It’s the hobby that literally falls on your doormat and has enraptured people for over a century. Stamp collecting offers a window into the past; reflecting times of feast and famine, war and peace. Stamps have commemorated success, and depicted the highs and lows of popular culture. The humble stamp has been present through some of the most momentous moments in history, providing an accessible hobby in which 10 per cent of the US population once participated.
Posing as miniature windows into the world, stamps not only transport letters from door to door, but also showcase the people, history, and places that shape a national identity in each country across the world. And since the introduction of the world’s first pre-paid postage stamp, the Penny Black in the UK in 1840, people have delighted in collecting this form of functional art.
In the United States, the 24c Inverted Jenny from 1918 enjoys special status as a renowned and revered stamp that has even lit up the silver screen, with the help of Richard Pryor in the film, Brewster’s Millions. Beloved among collectors, individual Inverted Jenny stamps have been known to sell for hundreds of thousands of dollars at auction.
Not limited to centuries-old rarities, stamps have covered a wide variety of topics from superheroes to space exploration, cats to stars of stage and screen, and even war. Known as philately, the collection and study of stamps is a life-long hobby for many, thanks to its educational characteristic, and the fact that, although rare stamps can fetch high prices, it doesn’t require significant money or time to begin.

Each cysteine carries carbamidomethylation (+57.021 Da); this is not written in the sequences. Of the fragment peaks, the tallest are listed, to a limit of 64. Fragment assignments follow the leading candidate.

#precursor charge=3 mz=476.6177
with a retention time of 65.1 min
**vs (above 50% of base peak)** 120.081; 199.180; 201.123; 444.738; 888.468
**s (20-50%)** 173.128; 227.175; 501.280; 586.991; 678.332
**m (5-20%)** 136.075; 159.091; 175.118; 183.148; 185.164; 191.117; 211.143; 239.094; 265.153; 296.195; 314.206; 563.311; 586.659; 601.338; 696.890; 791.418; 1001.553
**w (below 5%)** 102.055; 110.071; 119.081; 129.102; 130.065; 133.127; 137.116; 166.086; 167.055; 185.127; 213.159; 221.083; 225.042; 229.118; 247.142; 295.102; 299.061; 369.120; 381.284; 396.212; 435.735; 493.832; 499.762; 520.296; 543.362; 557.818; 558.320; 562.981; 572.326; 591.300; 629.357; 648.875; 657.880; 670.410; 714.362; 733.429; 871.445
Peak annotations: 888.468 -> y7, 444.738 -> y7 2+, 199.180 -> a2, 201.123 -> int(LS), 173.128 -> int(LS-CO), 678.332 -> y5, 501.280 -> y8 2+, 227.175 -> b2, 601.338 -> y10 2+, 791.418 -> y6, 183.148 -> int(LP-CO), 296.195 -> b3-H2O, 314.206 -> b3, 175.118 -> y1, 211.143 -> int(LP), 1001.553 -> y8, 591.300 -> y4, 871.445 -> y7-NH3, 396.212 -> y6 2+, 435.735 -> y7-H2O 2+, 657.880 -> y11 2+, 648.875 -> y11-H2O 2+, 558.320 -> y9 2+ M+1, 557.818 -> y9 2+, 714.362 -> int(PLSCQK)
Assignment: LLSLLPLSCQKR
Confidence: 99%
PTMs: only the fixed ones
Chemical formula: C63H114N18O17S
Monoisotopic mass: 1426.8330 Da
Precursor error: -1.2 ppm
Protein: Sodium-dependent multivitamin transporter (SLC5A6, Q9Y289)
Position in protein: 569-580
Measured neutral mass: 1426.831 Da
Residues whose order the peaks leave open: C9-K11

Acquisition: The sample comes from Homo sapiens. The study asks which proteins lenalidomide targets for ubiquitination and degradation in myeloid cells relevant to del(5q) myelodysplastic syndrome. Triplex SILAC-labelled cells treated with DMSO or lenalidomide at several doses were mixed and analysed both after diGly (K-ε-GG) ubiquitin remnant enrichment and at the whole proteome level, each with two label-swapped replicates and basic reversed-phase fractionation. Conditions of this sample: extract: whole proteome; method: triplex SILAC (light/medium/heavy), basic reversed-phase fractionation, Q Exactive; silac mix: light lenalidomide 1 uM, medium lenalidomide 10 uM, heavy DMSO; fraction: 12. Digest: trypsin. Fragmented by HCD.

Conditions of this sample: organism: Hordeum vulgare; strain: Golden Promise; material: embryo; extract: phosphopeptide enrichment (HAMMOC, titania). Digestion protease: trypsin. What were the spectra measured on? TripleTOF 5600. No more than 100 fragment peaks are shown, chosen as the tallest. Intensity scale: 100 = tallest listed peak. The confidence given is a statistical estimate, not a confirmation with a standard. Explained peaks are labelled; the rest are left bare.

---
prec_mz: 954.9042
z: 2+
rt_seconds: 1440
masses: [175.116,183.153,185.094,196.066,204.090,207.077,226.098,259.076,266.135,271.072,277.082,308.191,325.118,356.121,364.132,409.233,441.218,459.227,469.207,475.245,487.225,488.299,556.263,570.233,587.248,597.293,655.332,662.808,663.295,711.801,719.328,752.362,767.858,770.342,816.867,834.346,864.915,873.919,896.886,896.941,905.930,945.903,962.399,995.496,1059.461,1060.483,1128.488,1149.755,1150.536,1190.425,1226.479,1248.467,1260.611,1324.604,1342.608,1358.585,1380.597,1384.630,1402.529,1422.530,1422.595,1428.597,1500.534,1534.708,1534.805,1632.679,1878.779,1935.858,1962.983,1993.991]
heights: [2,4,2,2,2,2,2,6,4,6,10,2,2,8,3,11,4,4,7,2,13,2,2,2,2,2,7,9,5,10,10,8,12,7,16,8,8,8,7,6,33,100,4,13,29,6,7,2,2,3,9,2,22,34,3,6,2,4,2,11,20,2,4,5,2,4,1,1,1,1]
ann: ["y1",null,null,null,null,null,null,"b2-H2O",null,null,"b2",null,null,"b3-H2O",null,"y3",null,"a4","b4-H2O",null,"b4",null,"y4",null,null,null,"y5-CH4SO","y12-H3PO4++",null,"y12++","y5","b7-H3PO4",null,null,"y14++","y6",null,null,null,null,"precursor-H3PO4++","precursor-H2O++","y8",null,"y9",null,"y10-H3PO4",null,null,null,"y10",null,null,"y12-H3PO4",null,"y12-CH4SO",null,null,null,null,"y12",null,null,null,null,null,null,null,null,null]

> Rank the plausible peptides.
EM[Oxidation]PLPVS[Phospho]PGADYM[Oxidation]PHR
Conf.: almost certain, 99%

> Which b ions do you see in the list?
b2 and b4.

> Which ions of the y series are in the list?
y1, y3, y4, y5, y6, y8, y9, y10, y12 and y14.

Stamps have introduced young collectors to art, culture, history, science, geography, and much more bedsides, and as technology today threatens the very existence of the stamp, a new tribe of collectors are discovering the perfectly sized and intricately designed windows into the past 100 years.
The British postal reformer, Sir Rowland Hill is to thank for introducing the world to the Uniform Penny Post in 1840. His introduction in the UK was intended to revolutionize the costly and complex process of sending a letter. Mail rates had previously been based on distance, but Sir Rowland Hill’s Penny Black stamp, featuring a portrait of Queen Victoria, changed how the world communicates and introduced a new hobby that would enchant famous names like Charlie Chaplin, King George V of England, and Franklin D. Roosevelt, as well as John Lennon and Freddie Mercury.